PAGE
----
Doubters may worry that Europe’s energy supplies should not be trusted to supposedly unstable and undemocratic MENA nations. But that concern clashes with the observation that Europe already gets most of its fossil fuel supplies from supposedly unstable and undemocratic nations.
And there is an argument to say that buying solar power from the Sahara could lead to safer rather than more fragile relations between European and MENA countries.
Unlike fossil fuels, solar power is quite evenly distributed across the MENA region, so Europe could diversify its sources of supply while at the same time helping to deliver prosperity to some of the poorer North African states.
This prosperity, in turn, might help stem migration from Africa into Europe, solving a major sociopolitical challenge facing many European nations.
Meanwhile, the transfer of knowledge and expertise required to build dozens or hundreds of large solar plants across the Sahara could help improve cultural understanding and foster increased tolerance between MENA and European cultures.
Beyond this arguably rose-tinted view of the benefits of a modern Desertec, there are also other practical reasons why developing solar power in the Sahara is not a bad idea.
The European Union has set itself ambitious decarbonization targets, yet some countries are already lagging on the development of renewables because new wind and solar plants increasingly face local opposition.
The fact that Europe is generally a built-up region means there is not a lot of space for renewable energy development. What space there is may end up being concentrated in areas such as the North Sea, which means generation could be highly dependent on local or regional weather patterns.
Because of this, it seems bizarre to continue pushing extra generation assets onto an unhappy European population when there are vast tracts of practically uninhabited land—owned by countries that could really do with the investment—sitting on Europe’s doorstep.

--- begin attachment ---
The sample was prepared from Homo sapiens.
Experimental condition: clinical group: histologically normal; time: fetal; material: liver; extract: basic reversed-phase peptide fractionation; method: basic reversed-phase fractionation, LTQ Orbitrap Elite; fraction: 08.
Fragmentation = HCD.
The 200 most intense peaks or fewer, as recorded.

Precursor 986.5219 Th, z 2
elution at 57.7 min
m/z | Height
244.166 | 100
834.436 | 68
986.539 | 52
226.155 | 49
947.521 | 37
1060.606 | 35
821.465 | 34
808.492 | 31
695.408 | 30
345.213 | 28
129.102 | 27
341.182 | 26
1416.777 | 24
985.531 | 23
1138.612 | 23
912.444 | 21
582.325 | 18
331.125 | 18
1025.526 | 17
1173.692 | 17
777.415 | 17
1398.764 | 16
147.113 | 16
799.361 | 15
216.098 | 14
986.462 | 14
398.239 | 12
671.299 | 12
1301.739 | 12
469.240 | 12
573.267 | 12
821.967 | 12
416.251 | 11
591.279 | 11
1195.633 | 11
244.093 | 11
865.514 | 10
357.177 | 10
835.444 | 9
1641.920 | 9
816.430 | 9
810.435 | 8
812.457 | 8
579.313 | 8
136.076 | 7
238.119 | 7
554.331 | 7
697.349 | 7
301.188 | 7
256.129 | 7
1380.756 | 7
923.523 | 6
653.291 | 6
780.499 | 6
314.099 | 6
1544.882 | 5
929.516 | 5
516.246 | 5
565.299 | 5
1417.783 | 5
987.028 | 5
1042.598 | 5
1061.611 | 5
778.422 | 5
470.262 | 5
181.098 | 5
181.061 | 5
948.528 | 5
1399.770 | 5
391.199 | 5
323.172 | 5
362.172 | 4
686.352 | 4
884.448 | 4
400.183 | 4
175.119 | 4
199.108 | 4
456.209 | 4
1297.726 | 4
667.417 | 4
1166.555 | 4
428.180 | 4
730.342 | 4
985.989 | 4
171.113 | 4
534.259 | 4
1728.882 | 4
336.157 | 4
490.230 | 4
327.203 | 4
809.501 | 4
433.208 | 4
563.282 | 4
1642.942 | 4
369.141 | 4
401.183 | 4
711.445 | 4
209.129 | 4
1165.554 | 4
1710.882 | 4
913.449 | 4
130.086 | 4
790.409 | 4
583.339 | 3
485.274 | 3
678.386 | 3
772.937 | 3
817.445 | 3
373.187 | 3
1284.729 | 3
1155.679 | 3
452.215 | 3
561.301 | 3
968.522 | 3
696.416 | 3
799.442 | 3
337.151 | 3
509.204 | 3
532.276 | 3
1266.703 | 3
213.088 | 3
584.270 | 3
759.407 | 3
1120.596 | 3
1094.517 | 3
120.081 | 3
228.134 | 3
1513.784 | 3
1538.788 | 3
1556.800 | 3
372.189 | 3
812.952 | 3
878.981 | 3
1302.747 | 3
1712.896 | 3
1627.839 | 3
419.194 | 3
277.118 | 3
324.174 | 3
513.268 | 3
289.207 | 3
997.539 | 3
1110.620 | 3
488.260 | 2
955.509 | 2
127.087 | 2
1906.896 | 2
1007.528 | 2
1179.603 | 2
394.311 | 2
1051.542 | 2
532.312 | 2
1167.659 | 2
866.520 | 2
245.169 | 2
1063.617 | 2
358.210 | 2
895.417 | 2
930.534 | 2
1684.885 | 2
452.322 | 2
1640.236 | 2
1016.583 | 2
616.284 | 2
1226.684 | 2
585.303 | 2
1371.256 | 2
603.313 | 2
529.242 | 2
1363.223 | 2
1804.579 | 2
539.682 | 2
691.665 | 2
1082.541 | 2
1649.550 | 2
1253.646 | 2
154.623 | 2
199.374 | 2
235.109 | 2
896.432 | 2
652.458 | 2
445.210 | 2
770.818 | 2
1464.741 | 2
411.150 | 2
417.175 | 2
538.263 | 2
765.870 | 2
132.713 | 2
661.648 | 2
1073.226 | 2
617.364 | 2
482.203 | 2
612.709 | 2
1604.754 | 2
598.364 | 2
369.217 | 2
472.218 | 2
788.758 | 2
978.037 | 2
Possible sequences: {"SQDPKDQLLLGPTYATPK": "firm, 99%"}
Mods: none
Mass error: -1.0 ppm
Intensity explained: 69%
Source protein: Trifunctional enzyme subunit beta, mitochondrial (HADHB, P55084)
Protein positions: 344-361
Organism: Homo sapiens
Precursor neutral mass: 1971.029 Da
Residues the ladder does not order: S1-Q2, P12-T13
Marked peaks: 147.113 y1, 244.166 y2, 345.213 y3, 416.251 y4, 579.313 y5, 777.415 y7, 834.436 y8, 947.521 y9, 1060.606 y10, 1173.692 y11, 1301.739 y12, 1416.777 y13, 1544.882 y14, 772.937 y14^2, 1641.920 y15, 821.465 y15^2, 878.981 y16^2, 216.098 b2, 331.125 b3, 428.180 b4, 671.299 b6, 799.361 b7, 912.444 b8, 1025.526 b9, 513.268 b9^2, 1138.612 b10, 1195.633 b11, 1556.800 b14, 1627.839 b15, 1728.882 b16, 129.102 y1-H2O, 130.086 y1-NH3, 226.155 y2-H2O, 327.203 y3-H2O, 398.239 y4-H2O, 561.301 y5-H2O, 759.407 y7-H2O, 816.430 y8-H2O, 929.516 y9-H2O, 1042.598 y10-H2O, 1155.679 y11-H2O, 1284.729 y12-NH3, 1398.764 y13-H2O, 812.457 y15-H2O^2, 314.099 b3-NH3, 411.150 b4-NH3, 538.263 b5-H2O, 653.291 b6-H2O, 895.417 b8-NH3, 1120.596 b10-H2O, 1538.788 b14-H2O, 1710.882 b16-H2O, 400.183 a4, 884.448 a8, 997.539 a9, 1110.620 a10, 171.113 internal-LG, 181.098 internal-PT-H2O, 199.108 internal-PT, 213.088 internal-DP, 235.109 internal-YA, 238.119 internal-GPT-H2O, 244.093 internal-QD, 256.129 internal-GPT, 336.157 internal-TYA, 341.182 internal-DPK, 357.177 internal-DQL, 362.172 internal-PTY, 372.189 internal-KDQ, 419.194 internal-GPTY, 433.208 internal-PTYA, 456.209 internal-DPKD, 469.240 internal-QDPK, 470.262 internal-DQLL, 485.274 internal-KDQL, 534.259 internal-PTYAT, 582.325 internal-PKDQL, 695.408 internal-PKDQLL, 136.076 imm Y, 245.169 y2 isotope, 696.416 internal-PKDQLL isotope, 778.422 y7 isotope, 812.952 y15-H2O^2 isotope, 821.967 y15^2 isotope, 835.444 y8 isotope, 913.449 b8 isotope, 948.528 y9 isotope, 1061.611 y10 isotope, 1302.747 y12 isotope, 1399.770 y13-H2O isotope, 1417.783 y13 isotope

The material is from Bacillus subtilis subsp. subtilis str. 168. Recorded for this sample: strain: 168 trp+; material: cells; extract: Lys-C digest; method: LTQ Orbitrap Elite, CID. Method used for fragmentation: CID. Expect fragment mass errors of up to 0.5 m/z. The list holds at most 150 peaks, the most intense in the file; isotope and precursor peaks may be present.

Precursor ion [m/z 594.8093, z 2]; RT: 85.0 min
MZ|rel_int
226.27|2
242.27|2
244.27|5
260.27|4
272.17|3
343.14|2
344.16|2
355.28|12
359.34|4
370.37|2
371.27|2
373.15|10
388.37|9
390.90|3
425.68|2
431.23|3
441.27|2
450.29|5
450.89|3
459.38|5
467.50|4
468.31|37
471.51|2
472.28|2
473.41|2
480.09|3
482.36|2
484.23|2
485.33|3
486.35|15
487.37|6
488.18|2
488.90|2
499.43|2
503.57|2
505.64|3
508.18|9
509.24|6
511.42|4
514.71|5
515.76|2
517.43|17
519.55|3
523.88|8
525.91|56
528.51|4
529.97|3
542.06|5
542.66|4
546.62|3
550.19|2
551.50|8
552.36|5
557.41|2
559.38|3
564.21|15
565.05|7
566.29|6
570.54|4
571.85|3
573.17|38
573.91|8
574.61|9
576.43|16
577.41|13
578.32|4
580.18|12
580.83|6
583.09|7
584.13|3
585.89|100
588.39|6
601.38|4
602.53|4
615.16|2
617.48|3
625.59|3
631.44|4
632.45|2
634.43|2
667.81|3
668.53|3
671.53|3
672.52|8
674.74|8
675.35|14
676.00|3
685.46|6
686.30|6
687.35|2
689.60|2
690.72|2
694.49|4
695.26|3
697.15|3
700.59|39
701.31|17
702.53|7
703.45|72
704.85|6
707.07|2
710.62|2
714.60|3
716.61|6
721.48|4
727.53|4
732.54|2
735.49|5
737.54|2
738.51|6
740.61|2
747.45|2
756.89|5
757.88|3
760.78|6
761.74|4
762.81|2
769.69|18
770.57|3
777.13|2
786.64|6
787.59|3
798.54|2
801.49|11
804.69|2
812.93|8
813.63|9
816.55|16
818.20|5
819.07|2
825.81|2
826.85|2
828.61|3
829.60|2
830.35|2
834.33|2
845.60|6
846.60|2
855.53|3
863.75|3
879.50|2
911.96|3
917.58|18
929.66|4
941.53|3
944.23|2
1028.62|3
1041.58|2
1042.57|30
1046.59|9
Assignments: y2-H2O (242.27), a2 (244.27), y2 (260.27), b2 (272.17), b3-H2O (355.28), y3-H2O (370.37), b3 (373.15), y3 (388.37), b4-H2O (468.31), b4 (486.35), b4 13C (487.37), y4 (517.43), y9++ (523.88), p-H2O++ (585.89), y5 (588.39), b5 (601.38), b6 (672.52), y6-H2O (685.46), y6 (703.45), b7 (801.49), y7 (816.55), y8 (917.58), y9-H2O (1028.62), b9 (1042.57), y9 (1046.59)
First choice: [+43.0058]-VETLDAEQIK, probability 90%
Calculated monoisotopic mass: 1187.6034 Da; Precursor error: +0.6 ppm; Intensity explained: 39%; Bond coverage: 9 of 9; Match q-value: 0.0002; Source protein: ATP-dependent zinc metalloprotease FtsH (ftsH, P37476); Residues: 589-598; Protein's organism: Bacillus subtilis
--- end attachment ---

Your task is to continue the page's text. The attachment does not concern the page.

Another point in a modern Desertec’s favor is that while the concept failed to ignite as originally envisaged, there are parts of the plan that have been borne out in practice. Morocco, for example, is now home to one of the world’s largest solar complexes, at Ouarzazate.
This was built with large doses of European funding and engineering expertise. Ouarzazate’s Noor Power Station combines PV with CSP and molten salt storage. The later stages of the project also use technologies such as dry cooling that improve the suitability of CSP to desert climates.
Noor, and similar plants now being built in the Middle East, could serve as the technology template for how MENA countries could create clean electricity and hydrogen for export to Europe.
Rather than continuing to invest in gas pipelines and terminals that will only prolong Europe’s dependency on foreign fossil fuels, shouldn’t we be aiming for new grand designs that could bring long-lasting prosperity and low-cost renewable energy to Europe and an important region beyond?